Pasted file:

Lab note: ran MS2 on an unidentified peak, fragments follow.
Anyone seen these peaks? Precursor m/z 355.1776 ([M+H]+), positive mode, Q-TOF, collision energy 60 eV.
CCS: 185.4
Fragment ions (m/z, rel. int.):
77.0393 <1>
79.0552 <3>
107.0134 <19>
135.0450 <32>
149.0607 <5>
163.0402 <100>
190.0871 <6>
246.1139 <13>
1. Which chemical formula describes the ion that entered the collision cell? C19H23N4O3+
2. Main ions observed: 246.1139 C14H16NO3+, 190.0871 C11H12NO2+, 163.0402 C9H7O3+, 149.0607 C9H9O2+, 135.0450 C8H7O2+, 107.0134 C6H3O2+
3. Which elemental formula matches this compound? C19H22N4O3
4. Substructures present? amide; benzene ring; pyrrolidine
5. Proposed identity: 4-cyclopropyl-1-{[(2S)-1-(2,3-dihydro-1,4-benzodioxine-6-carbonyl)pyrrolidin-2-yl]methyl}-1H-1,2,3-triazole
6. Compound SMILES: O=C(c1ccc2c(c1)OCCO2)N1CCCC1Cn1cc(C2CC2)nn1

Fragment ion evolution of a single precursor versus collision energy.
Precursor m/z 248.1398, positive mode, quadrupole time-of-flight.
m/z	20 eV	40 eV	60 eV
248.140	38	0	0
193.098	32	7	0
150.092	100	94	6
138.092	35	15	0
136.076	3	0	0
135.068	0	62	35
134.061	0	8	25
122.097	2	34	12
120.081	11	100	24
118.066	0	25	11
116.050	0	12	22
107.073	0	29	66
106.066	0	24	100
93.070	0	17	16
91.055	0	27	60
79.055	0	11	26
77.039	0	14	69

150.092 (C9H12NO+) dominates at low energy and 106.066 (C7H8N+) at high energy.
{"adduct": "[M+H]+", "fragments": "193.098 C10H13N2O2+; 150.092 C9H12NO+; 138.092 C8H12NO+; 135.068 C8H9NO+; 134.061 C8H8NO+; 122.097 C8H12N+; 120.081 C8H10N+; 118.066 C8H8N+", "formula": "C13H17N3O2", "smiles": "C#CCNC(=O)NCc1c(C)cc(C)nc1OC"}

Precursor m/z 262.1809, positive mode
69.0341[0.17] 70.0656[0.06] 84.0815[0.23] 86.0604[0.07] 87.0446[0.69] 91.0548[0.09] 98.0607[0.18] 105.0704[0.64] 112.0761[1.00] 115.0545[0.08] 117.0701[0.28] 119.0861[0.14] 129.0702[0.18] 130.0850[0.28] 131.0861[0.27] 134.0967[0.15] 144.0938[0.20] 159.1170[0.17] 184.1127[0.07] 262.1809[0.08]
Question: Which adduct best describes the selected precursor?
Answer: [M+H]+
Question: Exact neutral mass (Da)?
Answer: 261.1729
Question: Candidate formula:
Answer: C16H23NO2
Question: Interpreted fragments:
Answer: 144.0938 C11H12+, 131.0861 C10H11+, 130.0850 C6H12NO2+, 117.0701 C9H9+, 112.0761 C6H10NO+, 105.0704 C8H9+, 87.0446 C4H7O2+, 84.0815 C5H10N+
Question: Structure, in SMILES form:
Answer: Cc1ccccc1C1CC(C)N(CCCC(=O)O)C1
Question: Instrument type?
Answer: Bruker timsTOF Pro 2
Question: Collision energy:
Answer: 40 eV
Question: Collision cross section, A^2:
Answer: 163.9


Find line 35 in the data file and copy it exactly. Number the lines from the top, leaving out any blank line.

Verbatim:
93.070	0	17	16